The Supreme Court has handed down three important judgments which are expected to have significant impact on the protection of human rights overseas.
Serdar Mohammed v Ministry of Defence & Al Waheed v Ministry of Defence  UKSC 2 (available here) concerned the capture of individuals by UK forces in Afghanistan and Iraq. Following two hearings before a nine-member Supreme Court, the Court held by a majority of 7 to 2 that the UK had authority to detain individuals pursuant to the United Nations Security Council Resolutions authorising the use of all necessary measures if the detention was found to be required for imperative reasons of security – a matter that will be determined by the trial judge in both cases. However, the Court further held by majority of 6 to 3 that the procedural protections afforded to detainees in Afghanistan had in any event been inadequate (there were no findings regarding the procedures in Iraq before the Court).
Belhaj and another v Straw and others & Rahmatullah (No.1) v Ministry of Defence and Foreign and Commonwealth Office  UKSC 3 (available here) concerned the UK’s involvement in the capture and rendition of individuals abroad. A seven-member Supreme Court dismissed the Government’s appeal, holding that the Defendants could not rely on state immunity or foreign act of state and that the cases should proceed to trial.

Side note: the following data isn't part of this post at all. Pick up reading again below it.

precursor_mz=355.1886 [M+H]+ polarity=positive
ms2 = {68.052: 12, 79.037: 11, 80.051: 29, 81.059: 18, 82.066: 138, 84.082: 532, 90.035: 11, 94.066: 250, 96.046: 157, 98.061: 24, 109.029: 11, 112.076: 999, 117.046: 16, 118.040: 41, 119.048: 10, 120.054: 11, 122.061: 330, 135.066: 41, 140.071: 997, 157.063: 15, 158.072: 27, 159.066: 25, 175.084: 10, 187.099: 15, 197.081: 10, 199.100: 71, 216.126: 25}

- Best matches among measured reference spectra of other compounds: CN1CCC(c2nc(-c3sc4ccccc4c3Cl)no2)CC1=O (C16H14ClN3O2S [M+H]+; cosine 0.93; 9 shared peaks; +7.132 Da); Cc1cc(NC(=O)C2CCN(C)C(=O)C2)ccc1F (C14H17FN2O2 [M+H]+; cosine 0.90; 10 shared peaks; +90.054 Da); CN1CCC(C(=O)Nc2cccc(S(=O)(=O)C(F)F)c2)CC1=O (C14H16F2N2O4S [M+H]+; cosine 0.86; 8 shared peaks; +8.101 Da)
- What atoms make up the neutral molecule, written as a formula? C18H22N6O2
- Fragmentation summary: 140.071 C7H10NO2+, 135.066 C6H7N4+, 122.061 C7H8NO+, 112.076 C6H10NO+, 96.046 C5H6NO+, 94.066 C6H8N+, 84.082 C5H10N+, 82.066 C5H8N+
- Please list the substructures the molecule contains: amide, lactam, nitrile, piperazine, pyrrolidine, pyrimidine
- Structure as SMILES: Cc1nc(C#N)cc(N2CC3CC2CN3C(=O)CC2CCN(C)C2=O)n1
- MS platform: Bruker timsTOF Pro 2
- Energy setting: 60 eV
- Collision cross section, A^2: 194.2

Rahmatullah (No.2) v Ministry of Defence & Mohammed and others v Ministry of Defence  UKSC 1 (available here) concerned tort cases brought by the Claimants under the law of Iraq and Afghanistan. A seven-member Supreme Court held that the Defendant could rely on the doctrine of Crown Act of State and that insofar as the claimants’ tort claims are based on acts of an inherently governmental nature in the conduct of foreign military operations by the Crown, the Government cannot be liable in tort.
Nikolaus Grubeck is acting for Serdar Mohammed, Al Waheed and Rahmatullah.
Julianne Kerr Morrison is acting for Serdar Mohammed.